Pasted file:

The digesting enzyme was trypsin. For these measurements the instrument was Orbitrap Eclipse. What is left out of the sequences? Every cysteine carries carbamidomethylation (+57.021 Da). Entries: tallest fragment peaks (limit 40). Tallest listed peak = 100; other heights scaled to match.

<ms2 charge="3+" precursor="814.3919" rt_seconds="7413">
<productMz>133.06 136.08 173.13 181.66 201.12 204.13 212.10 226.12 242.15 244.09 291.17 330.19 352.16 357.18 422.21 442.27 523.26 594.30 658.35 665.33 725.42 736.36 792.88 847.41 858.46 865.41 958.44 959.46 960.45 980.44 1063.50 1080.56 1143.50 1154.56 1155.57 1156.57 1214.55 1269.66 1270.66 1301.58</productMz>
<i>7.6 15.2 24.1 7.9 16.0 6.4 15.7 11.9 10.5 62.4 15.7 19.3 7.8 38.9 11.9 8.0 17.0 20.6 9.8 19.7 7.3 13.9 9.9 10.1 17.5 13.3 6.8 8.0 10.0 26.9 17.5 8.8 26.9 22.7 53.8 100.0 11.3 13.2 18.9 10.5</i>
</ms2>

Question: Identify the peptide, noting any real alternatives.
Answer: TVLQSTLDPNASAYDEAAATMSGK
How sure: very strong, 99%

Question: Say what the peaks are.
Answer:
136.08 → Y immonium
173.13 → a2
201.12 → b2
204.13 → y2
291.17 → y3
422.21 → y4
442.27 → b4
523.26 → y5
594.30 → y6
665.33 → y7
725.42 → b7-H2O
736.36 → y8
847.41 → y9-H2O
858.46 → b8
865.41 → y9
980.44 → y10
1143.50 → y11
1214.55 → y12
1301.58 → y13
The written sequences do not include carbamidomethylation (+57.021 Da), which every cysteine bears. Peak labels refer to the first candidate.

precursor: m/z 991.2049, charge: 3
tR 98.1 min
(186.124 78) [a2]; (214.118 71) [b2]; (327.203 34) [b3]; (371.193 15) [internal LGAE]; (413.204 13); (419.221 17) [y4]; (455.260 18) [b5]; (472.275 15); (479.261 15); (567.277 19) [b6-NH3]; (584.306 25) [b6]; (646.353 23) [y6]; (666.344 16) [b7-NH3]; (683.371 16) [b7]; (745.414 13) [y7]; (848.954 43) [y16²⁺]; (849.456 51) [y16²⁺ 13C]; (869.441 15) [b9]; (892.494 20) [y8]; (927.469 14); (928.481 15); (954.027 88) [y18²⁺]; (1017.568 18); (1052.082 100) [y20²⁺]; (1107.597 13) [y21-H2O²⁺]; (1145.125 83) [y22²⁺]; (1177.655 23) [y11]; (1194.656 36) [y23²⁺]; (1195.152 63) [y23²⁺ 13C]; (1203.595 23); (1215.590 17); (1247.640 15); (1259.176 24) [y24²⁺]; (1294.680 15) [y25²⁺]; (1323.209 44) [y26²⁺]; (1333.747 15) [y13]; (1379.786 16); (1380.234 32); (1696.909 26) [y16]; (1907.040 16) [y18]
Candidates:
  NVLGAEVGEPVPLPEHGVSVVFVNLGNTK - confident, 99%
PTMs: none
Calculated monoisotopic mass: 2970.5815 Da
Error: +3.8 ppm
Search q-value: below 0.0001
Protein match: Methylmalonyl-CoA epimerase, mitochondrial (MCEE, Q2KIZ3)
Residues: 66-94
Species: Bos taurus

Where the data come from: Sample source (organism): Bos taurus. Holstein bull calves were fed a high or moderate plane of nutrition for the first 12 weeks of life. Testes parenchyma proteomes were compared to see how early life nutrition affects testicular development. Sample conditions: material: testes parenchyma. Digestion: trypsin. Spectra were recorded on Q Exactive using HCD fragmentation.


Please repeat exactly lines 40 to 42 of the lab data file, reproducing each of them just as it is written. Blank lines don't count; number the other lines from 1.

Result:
Protein match: Methylmalonyl-CoA epimerase, mitochondrial (MCEE, Q2KIZ3)
Residues: 66-94
Species: Bos taurus